Pittsburgh Pirates, 46-41 (.529)
NL Central: 3rd (-5.5)
NL Wild Card: 4th (-1.5)
Snider has turned into an afterthought since the call up of Polanco, and Harrison has been something like Pittsburgh's version of Eduardo Escobar by playing second, third, right, left, and even a few innings at shortstop. There isn't much power between these four players, but it's not like this team will take time away from future superstars to give it to Willingham. If the Pirates want to add power, it won't be in the outfield.
Toronto Blue Jays, 47-42 (.528)
AL East: 2nd (-1.0)
AL Wild Card: 3rd (-2.0)
This is another case where the guys getting the most time at each of the three positions in question are all doing very, very well. Bautista has made five starts in a row at designated hitter, which means a couple of other minor role players have had an opportunity or two in the outfield, but for the most part these three are playing the roles and doing them well. The only other player besides Lind getting any kind of notable starts at DH is Edwin Encarnacion, and he's not losing any playing time, either.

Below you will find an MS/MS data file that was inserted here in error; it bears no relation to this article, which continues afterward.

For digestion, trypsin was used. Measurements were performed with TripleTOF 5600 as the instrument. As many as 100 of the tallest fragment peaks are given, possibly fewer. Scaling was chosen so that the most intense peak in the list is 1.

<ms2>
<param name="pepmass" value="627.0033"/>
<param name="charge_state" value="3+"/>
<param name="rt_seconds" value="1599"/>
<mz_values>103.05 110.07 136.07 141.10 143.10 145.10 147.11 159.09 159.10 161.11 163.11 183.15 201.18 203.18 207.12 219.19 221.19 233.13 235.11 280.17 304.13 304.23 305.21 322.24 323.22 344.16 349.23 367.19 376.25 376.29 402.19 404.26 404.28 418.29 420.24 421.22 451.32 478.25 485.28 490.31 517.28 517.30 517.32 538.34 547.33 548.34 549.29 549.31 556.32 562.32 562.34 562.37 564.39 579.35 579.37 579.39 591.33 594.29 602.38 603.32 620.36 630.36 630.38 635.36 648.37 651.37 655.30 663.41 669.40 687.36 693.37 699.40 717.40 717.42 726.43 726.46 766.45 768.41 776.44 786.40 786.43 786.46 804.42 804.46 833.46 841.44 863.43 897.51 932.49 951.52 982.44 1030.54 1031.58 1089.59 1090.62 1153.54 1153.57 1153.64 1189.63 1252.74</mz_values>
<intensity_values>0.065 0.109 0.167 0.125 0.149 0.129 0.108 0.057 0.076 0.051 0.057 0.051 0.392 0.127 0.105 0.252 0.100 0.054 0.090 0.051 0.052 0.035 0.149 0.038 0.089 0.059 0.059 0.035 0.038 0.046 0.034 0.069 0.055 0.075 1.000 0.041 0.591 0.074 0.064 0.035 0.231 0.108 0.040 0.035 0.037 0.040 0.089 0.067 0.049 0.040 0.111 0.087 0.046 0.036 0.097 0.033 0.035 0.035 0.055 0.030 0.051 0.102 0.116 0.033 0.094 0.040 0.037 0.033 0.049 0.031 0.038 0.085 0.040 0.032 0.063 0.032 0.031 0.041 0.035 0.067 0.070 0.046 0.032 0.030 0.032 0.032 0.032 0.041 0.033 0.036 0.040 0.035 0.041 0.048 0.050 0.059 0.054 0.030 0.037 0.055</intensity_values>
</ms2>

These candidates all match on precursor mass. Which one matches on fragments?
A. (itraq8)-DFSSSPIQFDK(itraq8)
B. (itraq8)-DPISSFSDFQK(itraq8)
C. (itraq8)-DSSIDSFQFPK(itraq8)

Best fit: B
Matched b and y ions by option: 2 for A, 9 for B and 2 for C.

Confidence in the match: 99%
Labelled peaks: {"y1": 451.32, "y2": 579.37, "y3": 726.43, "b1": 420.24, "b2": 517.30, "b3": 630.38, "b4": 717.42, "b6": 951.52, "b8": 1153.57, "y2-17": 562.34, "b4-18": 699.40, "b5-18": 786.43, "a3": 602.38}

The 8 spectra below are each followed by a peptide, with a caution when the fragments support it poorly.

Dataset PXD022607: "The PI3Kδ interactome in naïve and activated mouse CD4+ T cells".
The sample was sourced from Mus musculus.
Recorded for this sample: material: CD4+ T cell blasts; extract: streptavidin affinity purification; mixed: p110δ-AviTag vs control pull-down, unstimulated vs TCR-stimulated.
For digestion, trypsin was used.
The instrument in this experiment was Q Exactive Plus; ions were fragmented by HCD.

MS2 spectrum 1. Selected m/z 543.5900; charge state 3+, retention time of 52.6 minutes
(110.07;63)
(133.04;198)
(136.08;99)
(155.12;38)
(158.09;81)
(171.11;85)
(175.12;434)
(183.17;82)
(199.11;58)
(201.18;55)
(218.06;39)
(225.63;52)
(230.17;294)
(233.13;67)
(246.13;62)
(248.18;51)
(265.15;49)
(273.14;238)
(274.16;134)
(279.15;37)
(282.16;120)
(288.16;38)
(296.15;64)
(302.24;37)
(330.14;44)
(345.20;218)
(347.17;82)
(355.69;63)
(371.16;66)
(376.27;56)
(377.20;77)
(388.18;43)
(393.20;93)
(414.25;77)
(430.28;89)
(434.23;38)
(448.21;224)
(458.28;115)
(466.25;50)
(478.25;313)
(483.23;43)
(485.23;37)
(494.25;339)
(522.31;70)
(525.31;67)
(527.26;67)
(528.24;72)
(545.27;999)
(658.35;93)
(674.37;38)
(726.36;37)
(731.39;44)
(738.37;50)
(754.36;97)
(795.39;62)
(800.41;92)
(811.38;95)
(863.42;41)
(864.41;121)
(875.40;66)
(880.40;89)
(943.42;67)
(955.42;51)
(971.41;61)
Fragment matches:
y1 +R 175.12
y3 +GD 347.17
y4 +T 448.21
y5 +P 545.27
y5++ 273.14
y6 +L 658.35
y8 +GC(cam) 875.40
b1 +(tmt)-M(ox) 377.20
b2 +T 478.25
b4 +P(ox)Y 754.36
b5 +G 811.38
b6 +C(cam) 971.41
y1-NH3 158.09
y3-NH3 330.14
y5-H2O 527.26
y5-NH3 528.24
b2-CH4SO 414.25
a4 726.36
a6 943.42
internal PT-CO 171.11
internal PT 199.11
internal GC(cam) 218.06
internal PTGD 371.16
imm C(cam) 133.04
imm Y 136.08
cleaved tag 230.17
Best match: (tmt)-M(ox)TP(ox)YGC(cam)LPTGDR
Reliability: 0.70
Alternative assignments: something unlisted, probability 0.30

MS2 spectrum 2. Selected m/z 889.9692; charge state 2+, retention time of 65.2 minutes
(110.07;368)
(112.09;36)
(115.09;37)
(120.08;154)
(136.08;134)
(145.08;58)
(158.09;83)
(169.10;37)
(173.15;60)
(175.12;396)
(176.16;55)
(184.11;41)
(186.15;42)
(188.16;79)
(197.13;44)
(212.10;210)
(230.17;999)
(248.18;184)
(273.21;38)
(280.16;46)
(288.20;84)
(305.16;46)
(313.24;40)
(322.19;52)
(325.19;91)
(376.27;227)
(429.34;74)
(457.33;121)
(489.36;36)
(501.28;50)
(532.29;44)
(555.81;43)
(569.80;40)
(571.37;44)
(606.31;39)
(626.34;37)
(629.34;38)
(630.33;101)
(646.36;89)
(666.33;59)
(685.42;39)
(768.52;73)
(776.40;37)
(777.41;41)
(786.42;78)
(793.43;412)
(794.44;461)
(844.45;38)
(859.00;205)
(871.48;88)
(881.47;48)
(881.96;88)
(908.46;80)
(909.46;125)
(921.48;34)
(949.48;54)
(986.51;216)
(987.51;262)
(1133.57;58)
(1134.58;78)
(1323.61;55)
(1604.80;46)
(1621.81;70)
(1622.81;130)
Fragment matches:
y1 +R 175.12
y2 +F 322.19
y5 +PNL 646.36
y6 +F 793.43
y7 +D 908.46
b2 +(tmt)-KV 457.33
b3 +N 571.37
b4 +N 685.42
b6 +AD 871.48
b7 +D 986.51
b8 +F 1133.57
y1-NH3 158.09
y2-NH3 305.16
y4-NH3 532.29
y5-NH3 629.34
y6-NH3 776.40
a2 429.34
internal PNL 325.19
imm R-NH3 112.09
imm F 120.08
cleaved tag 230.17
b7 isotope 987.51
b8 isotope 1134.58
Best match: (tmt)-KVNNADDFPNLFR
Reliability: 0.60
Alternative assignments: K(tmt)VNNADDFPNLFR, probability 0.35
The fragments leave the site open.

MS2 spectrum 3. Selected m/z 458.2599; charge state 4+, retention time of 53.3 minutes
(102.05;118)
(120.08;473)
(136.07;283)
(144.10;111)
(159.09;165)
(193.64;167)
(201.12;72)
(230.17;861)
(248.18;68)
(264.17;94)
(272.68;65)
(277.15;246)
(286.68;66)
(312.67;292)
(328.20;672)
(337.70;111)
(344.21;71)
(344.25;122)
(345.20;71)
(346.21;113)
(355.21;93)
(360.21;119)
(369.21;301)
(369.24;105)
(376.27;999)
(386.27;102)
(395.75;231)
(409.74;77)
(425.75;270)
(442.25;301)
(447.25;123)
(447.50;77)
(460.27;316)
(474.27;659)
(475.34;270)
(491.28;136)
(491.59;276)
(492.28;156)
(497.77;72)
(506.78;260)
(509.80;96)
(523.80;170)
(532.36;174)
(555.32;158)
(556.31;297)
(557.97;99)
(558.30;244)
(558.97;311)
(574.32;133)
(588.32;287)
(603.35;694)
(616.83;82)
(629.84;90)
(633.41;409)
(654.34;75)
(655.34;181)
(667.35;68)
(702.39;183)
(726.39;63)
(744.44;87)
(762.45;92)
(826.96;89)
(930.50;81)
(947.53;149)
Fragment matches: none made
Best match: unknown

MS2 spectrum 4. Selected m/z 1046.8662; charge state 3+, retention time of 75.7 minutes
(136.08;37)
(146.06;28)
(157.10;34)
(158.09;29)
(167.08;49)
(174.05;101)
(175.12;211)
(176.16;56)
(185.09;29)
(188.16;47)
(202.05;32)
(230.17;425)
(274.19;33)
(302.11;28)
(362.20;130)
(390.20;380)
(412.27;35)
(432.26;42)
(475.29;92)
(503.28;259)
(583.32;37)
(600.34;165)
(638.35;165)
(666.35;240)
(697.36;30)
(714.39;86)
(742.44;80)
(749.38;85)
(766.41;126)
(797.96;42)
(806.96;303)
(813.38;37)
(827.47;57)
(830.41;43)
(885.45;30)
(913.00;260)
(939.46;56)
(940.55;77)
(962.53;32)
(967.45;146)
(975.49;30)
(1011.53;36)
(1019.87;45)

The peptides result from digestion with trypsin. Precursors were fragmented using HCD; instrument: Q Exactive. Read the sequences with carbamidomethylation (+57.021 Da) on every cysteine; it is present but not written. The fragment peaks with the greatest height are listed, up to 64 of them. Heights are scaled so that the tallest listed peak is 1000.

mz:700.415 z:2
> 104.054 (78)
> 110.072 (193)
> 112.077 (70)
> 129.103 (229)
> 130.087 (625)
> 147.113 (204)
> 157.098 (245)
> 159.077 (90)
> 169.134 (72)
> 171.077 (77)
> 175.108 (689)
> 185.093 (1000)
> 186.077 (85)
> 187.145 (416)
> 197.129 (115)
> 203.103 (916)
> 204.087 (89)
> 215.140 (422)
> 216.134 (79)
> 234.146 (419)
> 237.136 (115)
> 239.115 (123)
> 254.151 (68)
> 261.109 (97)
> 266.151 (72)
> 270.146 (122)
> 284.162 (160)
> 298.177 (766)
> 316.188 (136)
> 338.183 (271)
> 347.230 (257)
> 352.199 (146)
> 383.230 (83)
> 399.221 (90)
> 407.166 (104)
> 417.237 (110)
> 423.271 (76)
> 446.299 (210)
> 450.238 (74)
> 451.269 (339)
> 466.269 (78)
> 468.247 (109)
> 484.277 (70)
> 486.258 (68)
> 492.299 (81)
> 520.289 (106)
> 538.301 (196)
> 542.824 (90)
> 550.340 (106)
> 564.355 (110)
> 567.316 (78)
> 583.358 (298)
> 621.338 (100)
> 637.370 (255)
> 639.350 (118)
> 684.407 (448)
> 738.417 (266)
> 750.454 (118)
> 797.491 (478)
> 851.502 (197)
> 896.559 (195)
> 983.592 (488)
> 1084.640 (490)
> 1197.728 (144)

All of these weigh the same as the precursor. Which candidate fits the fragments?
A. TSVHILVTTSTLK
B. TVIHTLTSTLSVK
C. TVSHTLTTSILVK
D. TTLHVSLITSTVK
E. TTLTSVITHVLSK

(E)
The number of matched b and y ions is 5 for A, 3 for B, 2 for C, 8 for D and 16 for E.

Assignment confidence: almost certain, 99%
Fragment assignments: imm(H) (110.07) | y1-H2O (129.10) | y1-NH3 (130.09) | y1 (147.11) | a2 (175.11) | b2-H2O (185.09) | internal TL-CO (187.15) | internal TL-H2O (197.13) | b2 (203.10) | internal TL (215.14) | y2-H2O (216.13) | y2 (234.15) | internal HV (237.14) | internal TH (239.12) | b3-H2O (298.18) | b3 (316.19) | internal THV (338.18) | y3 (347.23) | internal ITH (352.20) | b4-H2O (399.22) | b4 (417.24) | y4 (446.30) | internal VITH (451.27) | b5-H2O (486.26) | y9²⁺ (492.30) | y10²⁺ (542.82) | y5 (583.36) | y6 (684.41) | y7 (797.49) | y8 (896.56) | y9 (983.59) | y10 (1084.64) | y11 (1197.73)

Kansas City Royals, 45-41 (.523)
AL Central: 2nd (-4.0)
AL Wild Card: 4th (-2.5)
With Aoki on the 15-day disabled list, the Royals have played mix-n-match in right field, sometimes shifting starting center fielder Lorenzo Cain into a corner to let Jarrod Dyson patrol center. That's not a bad solution, but when Aoki returns Kansas City will be facing another question: do they have enough offense to compete for a Wild Card spot? Ibanez is a spectre at this point of his career, with any returns being nothing more than an echo from the player who once inhabited his body. Aoki in right and even Butler as the designated hitter could both be upgraded with relative ease. Butler is something of an institution in Kansas City, but I don't think they're beyond the idea of trying to find other ways of getting him playing time if the opportunity arose. Still, would the Twins shift Willingham to an AL Central foe?